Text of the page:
Kirsten Gillibrand Announces Presidential Campaign, Breaking Senate Pledge

Democratic New York Senator Kirsten Gillibrand became the latest Democrat to announce a campaign for President in 2020 on Tuesday.

However it seems that this will come as a surprise to many of the New York voters who elected her to another Senate term in November- as Gillibrand had plainly stated that she was going to serve a full six-year term during the 2018 election.

When asked by a moderator during a campaign debate for New York’s 2018 U.S Senate election if she would “get out of the race, not run for President, and you will serve your six year term,” Gillibrand plainly stated that she would “serve her six year term.” This pledge during a campaign event was merely three months ago- an outright and red-handed lie to New York voters, if not a convenient and equally dishonest “change of heart” on the part of the New York senator.

Several progressive commentators expressed their doubt that Gillibrand’s pledge to serve a six-year term in the Senate was ever genuine, merely serving as a rhetorical tool to secure the support of New York’s mostly left-leaning voter base.

Gillibrand is known for her close ties to Wall Street and the billionaire donor class of the Democratic Party. Some Democrats and progressives remain irritated with her role in the resignation of former Minnesota Senator Al Franken, who was accused of sexual misconduct. Her insistence on Franken’s resignation- who remains a popular figure in many left-leaning circles- could pose a road block for the prospects of her already dubious presidential campaign.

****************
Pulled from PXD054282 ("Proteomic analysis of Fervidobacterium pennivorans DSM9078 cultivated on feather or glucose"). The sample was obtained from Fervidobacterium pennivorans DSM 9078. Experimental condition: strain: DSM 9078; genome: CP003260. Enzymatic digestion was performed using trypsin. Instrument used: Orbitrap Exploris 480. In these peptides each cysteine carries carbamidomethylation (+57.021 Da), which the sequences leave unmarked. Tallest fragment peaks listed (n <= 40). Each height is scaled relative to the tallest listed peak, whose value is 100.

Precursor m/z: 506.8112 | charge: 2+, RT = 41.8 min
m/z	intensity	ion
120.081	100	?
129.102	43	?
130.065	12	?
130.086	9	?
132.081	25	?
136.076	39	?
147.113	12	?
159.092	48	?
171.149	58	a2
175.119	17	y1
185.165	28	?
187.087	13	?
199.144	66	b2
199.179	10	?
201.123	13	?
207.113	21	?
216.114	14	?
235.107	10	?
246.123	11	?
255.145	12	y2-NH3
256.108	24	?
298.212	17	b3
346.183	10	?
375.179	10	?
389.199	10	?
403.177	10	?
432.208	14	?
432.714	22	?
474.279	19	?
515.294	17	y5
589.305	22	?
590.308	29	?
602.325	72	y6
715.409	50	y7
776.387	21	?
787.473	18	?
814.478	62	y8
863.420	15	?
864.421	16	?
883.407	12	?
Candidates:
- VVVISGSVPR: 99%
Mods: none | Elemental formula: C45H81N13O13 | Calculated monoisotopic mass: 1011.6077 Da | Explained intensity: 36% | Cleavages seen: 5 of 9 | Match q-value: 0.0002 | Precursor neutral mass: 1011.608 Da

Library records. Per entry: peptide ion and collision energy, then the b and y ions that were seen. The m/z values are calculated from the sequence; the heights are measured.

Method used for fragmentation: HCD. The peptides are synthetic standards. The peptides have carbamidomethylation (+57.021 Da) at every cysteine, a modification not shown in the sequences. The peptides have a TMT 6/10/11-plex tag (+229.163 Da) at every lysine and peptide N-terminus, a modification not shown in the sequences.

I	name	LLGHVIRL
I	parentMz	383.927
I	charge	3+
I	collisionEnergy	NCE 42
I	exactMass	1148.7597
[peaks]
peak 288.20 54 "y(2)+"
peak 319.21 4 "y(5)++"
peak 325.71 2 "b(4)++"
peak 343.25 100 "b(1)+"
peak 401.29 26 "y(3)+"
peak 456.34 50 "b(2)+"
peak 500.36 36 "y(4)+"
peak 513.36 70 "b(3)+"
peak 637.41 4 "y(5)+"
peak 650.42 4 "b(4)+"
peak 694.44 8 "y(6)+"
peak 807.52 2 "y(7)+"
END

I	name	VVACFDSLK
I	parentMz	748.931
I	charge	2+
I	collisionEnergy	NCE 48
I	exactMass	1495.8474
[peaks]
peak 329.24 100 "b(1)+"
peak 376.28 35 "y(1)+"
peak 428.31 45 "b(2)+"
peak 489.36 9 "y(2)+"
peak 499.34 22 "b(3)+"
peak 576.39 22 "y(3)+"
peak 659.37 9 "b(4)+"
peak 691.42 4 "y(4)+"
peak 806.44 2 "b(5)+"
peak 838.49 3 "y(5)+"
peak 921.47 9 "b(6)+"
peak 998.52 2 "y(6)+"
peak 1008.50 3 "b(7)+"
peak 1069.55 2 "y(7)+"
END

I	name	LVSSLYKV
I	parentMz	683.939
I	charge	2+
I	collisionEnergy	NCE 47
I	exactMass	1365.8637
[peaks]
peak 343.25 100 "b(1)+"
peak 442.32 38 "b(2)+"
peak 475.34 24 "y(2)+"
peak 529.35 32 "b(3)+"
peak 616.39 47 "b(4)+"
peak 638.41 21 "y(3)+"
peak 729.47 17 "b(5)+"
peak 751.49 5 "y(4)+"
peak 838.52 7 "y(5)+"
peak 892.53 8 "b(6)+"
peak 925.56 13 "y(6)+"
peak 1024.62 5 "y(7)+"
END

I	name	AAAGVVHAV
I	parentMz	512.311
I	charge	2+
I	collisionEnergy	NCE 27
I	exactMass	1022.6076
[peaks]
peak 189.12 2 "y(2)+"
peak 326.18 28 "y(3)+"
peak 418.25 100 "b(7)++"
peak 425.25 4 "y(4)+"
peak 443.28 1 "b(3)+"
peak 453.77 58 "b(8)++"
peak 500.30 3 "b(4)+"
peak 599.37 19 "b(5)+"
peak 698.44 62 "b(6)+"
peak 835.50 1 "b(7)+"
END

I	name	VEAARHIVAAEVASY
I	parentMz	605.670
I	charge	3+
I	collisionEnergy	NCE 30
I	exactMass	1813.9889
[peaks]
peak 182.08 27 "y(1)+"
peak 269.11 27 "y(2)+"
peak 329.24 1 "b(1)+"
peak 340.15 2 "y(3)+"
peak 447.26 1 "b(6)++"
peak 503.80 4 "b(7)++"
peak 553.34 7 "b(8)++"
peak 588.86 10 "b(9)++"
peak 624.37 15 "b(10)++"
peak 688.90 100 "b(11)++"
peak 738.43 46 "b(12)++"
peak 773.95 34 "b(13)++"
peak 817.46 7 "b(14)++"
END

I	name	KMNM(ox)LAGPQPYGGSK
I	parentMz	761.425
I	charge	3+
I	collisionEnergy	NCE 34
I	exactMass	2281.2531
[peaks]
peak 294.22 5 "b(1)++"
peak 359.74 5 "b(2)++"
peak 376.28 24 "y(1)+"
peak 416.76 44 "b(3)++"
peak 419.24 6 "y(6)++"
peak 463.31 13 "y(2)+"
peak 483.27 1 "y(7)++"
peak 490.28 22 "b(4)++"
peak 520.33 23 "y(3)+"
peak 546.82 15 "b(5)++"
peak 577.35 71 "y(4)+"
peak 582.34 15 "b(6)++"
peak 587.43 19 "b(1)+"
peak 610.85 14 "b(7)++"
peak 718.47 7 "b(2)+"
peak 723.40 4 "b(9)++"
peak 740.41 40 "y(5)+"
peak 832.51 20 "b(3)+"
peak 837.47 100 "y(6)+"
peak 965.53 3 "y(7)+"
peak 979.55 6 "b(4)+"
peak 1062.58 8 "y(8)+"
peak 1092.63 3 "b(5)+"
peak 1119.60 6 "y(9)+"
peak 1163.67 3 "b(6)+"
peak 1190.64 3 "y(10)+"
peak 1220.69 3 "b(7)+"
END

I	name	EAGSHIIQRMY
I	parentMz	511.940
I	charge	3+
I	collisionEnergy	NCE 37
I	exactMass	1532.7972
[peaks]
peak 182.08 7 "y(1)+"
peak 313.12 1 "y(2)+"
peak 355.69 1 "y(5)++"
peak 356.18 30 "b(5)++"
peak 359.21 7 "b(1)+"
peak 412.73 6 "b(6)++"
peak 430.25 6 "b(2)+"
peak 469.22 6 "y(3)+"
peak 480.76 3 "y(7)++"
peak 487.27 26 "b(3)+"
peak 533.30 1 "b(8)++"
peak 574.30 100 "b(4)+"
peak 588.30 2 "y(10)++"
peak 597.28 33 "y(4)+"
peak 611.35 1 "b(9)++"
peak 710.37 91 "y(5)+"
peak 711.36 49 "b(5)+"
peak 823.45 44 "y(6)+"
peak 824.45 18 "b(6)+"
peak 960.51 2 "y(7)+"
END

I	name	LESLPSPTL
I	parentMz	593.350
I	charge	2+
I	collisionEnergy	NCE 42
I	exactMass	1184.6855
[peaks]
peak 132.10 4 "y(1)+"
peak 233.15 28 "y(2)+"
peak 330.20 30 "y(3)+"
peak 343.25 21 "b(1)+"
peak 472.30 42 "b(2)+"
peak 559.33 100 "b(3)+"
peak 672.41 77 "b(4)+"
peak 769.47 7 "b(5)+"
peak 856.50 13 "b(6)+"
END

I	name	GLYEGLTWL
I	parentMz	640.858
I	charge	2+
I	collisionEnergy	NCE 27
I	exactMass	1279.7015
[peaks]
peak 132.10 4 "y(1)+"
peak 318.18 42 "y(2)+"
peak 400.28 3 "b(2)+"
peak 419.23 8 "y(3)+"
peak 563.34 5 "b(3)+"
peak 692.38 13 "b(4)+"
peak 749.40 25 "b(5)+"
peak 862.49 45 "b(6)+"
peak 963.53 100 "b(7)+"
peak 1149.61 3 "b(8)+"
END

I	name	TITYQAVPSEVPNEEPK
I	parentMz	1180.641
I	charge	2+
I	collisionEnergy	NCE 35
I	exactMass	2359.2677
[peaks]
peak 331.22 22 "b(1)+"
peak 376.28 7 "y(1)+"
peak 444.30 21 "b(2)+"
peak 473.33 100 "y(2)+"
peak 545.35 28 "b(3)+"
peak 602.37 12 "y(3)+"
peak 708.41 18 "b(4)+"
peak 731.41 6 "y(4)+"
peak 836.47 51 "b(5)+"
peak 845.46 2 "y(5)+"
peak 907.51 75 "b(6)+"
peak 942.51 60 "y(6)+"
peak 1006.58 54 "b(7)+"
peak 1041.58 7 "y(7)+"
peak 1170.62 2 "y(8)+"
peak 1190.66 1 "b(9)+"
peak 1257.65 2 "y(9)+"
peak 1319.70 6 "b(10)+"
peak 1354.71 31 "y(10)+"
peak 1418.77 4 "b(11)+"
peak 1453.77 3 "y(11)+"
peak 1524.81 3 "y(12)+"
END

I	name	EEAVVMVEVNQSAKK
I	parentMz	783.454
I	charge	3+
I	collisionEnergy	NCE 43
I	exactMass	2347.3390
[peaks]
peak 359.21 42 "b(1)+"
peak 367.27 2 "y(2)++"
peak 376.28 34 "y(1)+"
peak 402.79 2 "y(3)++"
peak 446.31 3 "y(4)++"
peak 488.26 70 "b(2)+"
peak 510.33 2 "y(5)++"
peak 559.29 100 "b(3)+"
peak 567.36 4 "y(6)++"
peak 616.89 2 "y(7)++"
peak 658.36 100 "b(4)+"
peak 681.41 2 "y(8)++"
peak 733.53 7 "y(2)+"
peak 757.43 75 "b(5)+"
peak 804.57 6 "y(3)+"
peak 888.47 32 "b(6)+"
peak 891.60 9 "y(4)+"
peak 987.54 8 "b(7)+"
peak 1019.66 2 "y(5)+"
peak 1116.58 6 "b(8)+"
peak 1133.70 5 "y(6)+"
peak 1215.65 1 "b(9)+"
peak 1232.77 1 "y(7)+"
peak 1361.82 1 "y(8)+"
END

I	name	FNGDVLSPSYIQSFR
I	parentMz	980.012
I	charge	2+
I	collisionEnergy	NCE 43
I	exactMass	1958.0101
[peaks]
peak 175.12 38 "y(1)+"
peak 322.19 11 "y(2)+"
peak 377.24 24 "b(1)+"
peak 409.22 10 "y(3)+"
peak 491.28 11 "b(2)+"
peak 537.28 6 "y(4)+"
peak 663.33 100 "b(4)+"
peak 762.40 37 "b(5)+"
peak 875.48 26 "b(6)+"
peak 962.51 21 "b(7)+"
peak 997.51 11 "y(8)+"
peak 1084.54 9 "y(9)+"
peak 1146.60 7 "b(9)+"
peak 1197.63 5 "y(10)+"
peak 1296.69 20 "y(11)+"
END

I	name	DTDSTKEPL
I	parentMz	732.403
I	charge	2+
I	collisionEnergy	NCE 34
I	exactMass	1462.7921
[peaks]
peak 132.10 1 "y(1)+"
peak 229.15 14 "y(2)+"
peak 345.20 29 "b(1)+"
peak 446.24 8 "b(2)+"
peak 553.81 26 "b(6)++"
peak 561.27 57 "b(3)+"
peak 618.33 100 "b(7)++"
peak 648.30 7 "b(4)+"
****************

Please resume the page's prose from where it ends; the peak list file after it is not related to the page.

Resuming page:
Gillibrand became a source of controversy when she claimed that the future of the United States was explicitly “female,” as if Americans of both genders no longer had a place in an “intersectional” vision of the country’s future. She’s been labeled by many progressives as the quintessential “corporate feminist,” representing the union of socially “progressive” and big business interests.

As of Wednesday morning, the lack of enthusiasm for Gillibrand’s entry into the increasingly crowded Democratic primary seemed clearly indicated by a surprisingly potent “ratio” in response to her tweet announcing the move. As of Wednesday morning, it’s received a grand total of twenty-one retweets, and more than 1,400 responses- mostly from progressives incensed by the presidential campaign of a Democrat they see as beholden to elite donor interests and hostile to insurgent movements with the party.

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